Spell of the tropics
Long before entering Gaya Island Resort’s Spa Village, I hear about its welcome drink. Forget herbal teas and lemon-scented water. Guests who roll up to this resort spa in Malaysia’s easternmost state of Sabah are presented with an “elixir” of pineapple, guava and lime juices spiked with chilli and star anise. Those who have tried it rave so much that I turn up well ahead of my appointment so that I can savour this cool concoction “with a hit of heat”. To my delight, a carafe of elixir arrives balanced on a ceramic banana leaf.
The Spa Village is tucked away from the resort’s 120 villas, which cling to a jungle-carpeted hillside offering distant views of Mount Kinabalu. Mangroves and palms encircle the stand-alone complex; cicadas provide the soundtrack. The resort belongs to YTL Hotels, which takes its spa brand very seriously. YTL has opened Spa Villages throughout Malaysia, from Kuala Lumpur to Malacca and the Cameron Highlands, and in China’s Yangtze River delta.
Its latest Spa Village opened this month in one of the world’s oldest spa towns. The Gainsborough Bath Spa is billed as Britain’s only hotel with a natural thermal spa (it taps into the same warm waters the Romans enjoyed in Bath). The spa brand’s philosophy is to honour the healing traditions of respective regions. I’m sampling one of the “distinctive journeys”, the three-hour Unduk Ngadau treatment for women. If a couple wants to hang out in the spa together there’s an equivalent three-hour men’s treatment. Both are designed as a celebration of rice — a staple for Sabah’s largest indigenous group, the KadazanDusun. The community’s biggest cultural event is the month-long harvest festival that culminates in a beauty pageant and the crowning of a harvest queen. My treatment is named after that pageant.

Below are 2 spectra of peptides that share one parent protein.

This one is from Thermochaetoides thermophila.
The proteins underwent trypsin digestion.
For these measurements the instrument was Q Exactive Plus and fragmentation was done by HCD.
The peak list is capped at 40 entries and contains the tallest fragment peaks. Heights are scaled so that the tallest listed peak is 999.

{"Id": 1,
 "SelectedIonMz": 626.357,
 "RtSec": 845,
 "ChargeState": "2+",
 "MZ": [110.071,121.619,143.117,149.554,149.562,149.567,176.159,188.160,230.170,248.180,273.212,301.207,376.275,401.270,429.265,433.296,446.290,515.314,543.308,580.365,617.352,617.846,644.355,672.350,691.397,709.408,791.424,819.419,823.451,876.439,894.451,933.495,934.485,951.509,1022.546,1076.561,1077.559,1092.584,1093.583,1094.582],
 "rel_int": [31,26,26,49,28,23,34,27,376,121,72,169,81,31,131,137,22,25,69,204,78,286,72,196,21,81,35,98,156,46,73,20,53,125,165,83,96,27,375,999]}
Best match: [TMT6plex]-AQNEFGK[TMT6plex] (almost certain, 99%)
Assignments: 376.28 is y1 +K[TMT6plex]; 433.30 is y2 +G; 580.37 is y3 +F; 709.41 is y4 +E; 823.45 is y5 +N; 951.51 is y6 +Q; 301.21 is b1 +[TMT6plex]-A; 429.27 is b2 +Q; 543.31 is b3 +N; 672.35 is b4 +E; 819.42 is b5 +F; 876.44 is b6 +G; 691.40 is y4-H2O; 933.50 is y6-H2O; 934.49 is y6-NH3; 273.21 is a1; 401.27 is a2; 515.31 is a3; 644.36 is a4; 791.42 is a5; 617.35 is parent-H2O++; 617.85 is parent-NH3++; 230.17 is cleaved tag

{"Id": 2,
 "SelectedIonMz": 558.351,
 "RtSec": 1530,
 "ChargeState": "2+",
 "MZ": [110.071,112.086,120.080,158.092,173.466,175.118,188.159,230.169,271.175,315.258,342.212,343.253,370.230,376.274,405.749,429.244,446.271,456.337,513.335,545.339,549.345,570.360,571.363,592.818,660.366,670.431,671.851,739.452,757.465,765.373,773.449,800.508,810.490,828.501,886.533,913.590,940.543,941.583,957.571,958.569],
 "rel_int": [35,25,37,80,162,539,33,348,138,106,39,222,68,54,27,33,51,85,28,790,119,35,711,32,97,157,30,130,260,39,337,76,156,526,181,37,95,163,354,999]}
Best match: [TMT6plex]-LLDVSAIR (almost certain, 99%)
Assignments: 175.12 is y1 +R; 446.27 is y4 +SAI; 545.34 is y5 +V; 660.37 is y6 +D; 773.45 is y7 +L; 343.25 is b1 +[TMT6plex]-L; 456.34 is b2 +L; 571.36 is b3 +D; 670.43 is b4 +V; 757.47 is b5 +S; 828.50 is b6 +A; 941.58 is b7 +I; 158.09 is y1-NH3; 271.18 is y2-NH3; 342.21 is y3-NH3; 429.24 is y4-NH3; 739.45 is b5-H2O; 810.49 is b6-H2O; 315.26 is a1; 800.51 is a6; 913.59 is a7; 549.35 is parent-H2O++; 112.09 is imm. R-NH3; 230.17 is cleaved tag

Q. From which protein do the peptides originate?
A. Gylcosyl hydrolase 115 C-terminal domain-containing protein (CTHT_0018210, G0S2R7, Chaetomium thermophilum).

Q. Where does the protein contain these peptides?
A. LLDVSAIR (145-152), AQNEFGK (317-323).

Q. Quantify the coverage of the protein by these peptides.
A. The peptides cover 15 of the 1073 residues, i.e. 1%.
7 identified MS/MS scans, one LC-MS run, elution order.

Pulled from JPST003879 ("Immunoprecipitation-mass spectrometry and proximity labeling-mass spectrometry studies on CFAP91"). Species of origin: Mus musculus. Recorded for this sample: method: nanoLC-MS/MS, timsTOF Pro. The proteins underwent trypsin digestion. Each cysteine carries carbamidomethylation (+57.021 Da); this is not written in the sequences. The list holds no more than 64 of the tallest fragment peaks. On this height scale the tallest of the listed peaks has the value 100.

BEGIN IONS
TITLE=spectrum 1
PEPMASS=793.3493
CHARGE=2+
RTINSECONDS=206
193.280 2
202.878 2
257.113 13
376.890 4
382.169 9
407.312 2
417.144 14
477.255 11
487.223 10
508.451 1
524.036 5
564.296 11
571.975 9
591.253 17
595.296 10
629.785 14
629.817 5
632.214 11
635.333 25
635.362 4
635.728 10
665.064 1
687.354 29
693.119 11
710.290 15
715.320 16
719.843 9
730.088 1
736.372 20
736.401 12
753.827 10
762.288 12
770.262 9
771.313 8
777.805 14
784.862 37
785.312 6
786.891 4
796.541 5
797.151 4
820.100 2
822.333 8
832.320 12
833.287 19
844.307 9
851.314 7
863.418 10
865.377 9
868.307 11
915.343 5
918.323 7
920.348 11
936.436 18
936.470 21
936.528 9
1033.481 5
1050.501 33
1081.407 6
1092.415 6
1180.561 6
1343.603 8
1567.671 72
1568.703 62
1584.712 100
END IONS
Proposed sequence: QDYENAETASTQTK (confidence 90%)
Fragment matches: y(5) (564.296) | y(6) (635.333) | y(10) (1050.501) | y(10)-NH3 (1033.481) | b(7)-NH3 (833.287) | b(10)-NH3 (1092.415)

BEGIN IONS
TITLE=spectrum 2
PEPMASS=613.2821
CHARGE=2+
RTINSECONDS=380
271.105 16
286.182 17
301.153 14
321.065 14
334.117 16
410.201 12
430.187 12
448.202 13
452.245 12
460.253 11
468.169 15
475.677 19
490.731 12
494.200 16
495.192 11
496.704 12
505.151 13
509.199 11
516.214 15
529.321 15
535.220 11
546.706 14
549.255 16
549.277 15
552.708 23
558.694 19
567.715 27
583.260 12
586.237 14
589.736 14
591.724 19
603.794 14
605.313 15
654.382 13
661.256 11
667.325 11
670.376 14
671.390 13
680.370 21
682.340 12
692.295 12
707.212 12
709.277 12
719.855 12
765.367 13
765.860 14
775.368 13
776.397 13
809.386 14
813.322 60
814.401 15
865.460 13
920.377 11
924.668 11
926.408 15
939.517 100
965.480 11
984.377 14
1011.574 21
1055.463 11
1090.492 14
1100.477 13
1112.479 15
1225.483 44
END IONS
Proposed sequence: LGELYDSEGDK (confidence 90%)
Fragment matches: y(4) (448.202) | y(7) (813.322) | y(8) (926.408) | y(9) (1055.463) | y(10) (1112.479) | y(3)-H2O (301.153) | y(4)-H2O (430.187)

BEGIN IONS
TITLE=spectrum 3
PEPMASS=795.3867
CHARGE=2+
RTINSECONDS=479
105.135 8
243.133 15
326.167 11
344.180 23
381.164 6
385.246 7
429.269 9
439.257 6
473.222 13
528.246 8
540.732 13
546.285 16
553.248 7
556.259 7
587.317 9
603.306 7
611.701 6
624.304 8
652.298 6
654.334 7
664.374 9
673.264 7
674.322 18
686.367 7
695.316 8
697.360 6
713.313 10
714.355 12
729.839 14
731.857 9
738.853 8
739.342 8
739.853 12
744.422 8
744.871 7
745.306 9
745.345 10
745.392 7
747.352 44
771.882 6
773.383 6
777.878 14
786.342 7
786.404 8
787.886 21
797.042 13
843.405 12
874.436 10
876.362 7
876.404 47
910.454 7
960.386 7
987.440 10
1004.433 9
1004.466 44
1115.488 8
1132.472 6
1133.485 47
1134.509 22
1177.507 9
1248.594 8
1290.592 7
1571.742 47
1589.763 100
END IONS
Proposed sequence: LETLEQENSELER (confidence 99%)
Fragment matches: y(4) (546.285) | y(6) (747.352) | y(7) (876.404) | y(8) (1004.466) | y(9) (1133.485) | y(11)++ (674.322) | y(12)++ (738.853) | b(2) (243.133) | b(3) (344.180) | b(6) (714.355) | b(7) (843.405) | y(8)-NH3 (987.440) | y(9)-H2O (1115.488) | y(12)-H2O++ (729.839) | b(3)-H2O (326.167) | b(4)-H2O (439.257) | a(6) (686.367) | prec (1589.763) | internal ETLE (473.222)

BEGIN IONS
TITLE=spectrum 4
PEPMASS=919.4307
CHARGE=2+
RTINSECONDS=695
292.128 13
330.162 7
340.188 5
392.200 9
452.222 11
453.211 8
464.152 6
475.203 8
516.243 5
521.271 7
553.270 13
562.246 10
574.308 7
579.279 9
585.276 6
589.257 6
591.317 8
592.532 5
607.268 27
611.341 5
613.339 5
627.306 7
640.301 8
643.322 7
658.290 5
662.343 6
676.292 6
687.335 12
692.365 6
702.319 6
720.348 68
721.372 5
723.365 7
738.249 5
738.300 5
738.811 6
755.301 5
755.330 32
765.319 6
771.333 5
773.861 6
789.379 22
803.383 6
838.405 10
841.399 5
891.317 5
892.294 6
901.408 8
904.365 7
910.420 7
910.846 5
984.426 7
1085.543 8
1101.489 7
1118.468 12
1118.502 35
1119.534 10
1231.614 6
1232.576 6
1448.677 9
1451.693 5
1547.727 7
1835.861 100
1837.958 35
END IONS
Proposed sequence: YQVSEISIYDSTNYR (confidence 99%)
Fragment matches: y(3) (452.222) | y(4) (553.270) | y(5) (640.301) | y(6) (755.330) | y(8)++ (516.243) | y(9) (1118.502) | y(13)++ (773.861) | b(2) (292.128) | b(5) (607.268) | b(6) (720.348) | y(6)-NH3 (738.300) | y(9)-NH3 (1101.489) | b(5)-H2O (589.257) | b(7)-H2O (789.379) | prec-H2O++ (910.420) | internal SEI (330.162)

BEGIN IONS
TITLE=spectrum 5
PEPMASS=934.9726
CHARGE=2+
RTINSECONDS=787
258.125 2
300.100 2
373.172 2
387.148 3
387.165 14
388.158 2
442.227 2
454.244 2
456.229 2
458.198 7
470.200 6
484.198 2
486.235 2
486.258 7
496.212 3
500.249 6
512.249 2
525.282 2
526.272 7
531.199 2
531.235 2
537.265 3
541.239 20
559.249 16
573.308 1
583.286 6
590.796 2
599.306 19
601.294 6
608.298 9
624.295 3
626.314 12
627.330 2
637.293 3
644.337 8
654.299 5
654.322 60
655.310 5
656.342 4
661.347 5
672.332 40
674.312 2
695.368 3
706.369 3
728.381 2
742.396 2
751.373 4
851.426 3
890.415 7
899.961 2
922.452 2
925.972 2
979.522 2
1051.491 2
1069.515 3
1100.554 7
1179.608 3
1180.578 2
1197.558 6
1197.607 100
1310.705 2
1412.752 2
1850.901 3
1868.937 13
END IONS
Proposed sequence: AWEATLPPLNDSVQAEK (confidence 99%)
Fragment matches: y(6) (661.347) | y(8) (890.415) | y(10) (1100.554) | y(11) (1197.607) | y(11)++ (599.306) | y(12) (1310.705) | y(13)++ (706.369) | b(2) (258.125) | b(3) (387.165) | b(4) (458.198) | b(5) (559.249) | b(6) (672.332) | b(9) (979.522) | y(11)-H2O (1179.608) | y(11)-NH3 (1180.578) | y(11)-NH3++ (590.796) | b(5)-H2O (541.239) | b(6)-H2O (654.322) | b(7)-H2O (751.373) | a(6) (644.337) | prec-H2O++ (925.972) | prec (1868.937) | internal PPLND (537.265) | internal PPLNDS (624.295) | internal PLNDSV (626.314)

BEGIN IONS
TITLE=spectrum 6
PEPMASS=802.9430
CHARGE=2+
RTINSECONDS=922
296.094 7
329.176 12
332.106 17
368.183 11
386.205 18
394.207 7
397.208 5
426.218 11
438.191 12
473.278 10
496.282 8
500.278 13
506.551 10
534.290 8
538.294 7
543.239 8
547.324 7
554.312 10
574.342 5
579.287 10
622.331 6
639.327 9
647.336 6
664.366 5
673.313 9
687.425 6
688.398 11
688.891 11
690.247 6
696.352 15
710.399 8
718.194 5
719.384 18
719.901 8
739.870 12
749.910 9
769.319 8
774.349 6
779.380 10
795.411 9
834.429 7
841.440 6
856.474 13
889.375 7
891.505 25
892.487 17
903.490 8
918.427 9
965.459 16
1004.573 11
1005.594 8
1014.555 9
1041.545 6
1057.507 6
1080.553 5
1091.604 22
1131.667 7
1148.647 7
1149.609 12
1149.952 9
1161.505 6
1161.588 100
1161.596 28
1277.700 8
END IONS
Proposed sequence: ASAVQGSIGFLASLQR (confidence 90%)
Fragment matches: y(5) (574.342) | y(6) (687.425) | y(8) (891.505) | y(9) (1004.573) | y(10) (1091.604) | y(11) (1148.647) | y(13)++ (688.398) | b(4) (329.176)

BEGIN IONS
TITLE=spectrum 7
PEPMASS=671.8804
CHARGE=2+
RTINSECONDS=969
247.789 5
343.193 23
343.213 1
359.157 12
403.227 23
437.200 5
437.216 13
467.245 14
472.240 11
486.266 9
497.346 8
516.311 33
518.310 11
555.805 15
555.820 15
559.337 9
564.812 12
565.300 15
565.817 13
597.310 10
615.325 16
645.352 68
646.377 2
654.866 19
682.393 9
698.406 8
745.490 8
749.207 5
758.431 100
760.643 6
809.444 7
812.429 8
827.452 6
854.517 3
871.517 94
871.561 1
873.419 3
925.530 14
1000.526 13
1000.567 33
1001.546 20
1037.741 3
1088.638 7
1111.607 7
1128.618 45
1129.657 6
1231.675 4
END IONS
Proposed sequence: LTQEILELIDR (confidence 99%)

After my feet are bathed on a deck overlooking the mangroves, I head inside to be slathered with a porridge of red rice, corn, avocado and cinnamon. All of my marinades sound good enough to eat (my hair is basted with avocado and coconut, my face with honey and avocado seed).
After leaving a Hansel and Gretel-like trail of crumbs as I head to the shower, I return for the urutan pribumi massage, which draws upon traditions from several indigenous tribes.
It’s said that these techniques restore mobility and
Treatment room at Gaya Island Resort’s Spa Village; spa ingredients include rice and avocado